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As U.S. Confirms First Zika-Related Death, Congressional Republicans Still Won’t Approve Emergency Funding

zika virus

The Centers for Disease Control and Prevention (CDC) has confirmed the first Zika-virus-related death in the United States, raising new concerns about the severity of the mosquito-borne disease and prompting renewed calls for Congress to approve the Obama administration’s two-month-old request for emergency funding to fight the ongoing outbreak.

According to a report released Thursday by the CDC, health officials have determined that the death of a Puerto Rican man in late February was caused by a rare immune reaction to the Zika virus. The patient, a man in his 70s, died from internal bleeding “related to severe immune thrombocytopenic purpura (ITP)”, a disorder in which the immune system attacks the platelets that control bleeding by helping blood to clot. This is the first time that Zika has been linked to a fatality in the United States or any of its territories, the CDC said.

“Although Zika virus–associated deaths are rare, the first identified death in Puerto Rico highlights the possibility of severe cases, as well as the need for continued outreach to raise health care providers’ awareness of complications that might lead to severe disease or death,” the CDC stated in its report.

Research so far has shown Zika itself to be a relatively mild and short-term disease in most cases, but secondary infections and transmissions have been linked to deaths and birth defects. The deaths of three people infected with Zika earlier this year in Colombia been tentatively linked to Guillain-Barré syndrome, a neurological disorder that – in rare cases – appears to be triggered by Zika virus. And in early April, the CDC confirmed Zika’s connection to microcephaly, a birth defect characterized by an abnormally small head and a spectrum of developmental problems.

Zika first began spreading in Puerto Rico in November. Of the 683 confirmed cases in the country since then, only one fatality has been noted, the CDC report said. Rash is the most common symptom among these patients, followed by muscle pain and headache. Sixty-five of these cases — 10 percent — have involved pregnant women. Puerto Rico has confirmed five cases of Guillain-Barré syndrome, but there are no reported cases of microcephaly so far, although one has occurred in the mainland US.

In the U.S., the first report of the Zika virus came out in Dallas in February. Interestingly, it was transmitted to the patient via sexual contact and not through a mosquito bite. Since then, 426 travelers have been diagnosed with Zika in the continental U.S., but the virus is not yet spreading among mosquitoes here, and there have not been any locally-acquired cases, according to the CDC.

However, mosquito season is stirring in the southern U.S., and the virus has emerged in a new carrier across the border. Epidemiologists have uncovered evidence that the disease is present in tiger mosquitoes (Aedes albopictus) in Mexico, according an April 21 update from the Pan American Health Organization. This is the first reported occurrence of Zika virus found in wild tiger mosquitoes in the Western Hemisphere, according to the PAHO. And in March, scientists at the Oswaldo Cruz Foundation in Recife, Brazil, reported that they were able to infect another species of mosquito, Culex quinquefasciatus, with the virus. Working in a laboratory setting, the Brazilian team found that the virus was able to circulate to the salivary glands of the mosquitoes, suggesting that they could possibly transmit the virus by biting a person. If evidence confirms that it can spread the virus, the implications could be quite serious: the Culex quinquefasciatus mosquito is about 20 times more common than the Aedes aegypti mosquito, the species currently known to carry Zika.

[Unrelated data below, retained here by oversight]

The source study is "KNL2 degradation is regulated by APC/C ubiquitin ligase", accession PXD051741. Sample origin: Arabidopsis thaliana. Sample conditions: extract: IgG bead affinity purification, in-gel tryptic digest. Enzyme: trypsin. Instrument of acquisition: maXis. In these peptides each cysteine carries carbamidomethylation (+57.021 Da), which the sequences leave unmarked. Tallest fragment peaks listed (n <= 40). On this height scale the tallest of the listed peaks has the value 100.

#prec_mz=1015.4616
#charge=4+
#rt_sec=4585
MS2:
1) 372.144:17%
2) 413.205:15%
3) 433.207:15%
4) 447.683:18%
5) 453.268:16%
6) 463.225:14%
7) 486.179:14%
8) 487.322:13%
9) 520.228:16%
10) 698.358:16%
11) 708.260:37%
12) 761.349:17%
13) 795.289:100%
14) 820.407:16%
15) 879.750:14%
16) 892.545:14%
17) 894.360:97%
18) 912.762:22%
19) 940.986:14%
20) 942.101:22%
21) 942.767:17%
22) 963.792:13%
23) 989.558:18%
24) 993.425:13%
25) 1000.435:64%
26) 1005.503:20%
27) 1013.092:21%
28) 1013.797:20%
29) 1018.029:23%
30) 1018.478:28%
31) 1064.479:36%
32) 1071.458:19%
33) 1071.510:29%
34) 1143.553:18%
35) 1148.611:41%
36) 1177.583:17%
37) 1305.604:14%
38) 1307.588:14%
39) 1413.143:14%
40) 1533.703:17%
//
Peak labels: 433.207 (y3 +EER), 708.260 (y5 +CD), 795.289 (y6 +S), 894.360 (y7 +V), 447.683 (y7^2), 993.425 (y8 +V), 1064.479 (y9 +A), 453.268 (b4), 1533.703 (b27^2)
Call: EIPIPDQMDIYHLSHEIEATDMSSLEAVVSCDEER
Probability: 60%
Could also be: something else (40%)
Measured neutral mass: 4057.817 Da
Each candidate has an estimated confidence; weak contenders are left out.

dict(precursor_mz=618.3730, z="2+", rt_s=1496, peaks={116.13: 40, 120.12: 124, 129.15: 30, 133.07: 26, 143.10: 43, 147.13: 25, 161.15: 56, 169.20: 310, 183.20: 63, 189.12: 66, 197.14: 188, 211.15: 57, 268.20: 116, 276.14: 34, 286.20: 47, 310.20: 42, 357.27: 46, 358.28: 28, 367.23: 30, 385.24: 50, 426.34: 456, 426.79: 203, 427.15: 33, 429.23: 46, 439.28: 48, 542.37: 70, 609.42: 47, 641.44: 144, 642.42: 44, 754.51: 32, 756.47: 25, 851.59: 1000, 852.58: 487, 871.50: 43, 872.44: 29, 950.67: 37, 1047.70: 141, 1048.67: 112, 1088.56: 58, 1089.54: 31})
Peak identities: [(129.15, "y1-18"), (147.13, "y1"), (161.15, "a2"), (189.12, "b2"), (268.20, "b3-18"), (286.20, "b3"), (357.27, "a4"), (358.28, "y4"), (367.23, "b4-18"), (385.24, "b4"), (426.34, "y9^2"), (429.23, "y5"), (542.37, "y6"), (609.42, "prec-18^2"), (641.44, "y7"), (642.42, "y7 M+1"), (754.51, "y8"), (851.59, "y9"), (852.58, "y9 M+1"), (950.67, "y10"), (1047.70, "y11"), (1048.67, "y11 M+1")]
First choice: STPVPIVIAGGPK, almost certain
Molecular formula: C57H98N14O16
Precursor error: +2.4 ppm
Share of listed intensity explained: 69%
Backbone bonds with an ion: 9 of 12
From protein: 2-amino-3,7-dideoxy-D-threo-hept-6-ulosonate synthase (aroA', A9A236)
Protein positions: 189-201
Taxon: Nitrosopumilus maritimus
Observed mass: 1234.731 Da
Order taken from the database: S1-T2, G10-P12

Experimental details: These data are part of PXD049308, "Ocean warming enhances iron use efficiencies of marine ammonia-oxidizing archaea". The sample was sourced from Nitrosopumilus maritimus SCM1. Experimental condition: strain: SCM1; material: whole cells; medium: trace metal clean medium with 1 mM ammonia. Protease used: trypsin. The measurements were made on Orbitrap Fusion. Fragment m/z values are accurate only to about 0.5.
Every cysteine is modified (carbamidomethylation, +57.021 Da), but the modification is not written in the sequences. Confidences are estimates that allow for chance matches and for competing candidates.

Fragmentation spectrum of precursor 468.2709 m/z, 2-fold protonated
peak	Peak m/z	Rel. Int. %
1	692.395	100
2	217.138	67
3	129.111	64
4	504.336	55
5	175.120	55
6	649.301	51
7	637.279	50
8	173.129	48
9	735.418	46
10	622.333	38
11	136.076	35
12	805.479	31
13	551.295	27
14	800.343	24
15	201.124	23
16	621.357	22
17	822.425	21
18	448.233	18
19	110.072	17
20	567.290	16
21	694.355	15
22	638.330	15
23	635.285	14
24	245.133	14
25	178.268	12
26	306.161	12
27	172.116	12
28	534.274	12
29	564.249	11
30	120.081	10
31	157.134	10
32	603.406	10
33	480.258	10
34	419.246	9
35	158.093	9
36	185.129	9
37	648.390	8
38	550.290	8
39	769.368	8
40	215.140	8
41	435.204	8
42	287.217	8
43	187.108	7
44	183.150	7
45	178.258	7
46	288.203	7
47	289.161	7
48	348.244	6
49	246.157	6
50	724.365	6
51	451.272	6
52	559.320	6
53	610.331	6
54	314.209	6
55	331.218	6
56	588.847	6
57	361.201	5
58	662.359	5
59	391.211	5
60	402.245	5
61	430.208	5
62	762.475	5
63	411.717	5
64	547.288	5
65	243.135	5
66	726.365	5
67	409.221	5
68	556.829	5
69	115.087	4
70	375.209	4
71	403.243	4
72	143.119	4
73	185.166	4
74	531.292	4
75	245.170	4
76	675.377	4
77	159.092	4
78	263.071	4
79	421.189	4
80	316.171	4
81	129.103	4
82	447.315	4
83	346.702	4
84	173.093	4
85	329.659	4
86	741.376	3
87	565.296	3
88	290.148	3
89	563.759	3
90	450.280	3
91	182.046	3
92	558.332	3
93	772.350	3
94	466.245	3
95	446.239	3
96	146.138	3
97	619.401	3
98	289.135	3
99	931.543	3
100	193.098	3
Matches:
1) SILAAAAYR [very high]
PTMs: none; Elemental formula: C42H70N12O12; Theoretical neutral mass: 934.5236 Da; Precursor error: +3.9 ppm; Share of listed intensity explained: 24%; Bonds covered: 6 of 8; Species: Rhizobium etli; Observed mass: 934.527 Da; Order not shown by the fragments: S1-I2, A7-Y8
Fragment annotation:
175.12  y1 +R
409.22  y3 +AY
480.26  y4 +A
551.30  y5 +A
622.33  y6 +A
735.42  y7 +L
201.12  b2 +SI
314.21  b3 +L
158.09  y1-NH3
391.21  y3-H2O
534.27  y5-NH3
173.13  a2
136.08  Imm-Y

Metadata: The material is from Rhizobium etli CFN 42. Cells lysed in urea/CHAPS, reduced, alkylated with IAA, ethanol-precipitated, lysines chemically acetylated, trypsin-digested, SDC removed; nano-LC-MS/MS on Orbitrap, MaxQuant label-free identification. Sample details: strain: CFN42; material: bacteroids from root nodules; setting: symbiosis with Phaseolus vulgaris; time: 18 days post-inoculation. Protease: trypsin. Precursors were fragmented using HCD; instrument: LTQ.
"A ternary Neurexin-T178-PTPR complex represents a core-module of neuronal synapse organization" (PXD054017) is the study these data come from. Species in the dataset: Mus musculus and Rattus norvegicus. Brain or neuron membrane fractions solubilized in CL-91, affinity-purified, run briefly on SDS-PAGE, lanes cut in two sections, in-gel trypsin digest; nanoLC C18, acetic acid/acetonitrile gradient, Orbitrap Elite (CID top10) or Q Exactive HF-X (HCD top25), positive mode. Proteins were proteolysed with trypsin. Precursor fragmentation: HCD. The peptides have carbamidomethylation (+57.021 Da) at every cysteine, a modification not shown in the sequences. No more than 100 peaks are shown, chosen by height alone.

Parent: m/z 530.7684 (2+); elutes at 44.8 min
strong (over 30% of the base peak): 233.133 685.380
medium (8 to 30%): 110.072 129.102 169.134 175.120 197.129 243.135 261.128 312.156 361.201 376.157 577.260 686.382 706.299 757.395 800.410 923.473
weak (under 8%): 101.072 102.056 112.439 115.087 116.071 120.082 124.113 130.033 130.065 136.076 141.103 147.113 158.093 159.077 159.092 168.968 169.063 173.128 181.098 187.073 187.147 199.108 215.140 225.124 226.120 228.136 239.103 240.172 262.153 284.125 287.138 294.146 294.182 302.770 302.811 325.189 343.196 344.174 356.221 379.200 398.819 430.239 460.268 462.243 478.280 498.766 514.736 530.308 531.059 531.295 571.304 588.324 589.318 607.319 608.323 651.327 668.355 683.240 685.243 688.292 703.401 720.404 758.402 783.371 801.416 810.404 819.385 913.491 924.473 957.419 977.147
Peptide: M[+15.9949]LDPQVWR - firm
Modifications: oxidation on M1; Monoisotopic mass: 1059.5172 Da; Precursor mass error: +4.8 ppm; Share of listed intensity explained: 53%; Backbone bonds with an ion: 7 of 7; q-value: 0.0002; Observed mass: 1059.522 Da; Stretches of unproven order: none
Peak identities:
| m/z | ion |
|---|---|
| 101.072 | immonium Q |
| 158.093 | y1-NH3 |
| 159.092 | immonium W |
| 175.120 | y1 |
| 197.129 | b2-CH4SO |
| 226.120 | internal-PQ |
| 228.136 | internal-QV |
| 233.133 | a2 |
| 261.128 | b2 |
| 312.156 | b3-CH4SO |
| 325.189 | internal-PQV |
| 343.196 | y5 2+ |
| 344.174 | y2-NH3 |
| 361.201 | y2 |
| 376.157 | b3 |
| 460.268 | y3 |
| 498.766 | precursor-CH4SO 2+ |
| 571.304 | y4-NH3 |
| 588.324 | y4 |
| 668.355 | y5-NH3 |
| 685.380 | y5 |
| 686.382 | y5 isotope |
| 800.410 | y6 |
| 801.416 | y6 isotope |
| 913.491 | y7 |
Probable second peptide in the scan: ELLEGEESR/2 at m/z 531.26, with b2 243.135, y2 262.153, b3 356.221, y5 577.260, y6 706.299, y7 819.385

Aedes aegypti mosquitoes are a tropical breed, so their geographic spread in the U.S. is mostly limited to Florida and southern Texas. In contrast, tiger mosquitoes extend as far as southern Minnesota, Ohio and New Jersey east of the Rocky Mountains and Northern California in the West.

Zika_April2016_NASA_Monaghan

NASA and the National Center for Atmospheric Research predictions on Aedes aegypti and Aedes albopictus abundance based on weather predictions for January through July. Monaghan AJ et al., PLOS Current Outbreaks, (2016)

“I think some states and local governments have been focusing on aegypti and less on albopictus, but this finding makes clear that both will require control measures,” Director of the University of Pittsburgh Medical Center’s Center for Health Security Thomas Inglesby told The Washington Post.

Despite these looming threats, Congress broke session on Friday, for a weeklong recess, still without addressing President Obama’s February request for emergency funding to fight the Zika virus. Congressional Republicans have delayed acting on the request, leaving public health officials scrambling to come up with the funds to address this growing problem.

The White House has allocated $589 million, collected from funds originally meant for the 2014 Ebola crisis, to combat and prepare for the Zika virus. However, this is only meant as a temporary measure and health officials say they are “distressed that money is being taken away from Ebola efforts, an important need in its own right, and that Congress is not providing more to fight Zika,” according to The Hill.

“We shouldn’t be taking 10 days off as a dangerous virus threatens this nation,” Senate Minority Leader Harry Reid said Thursday, the Atlantic reports. “And it is threatening us.”

 

 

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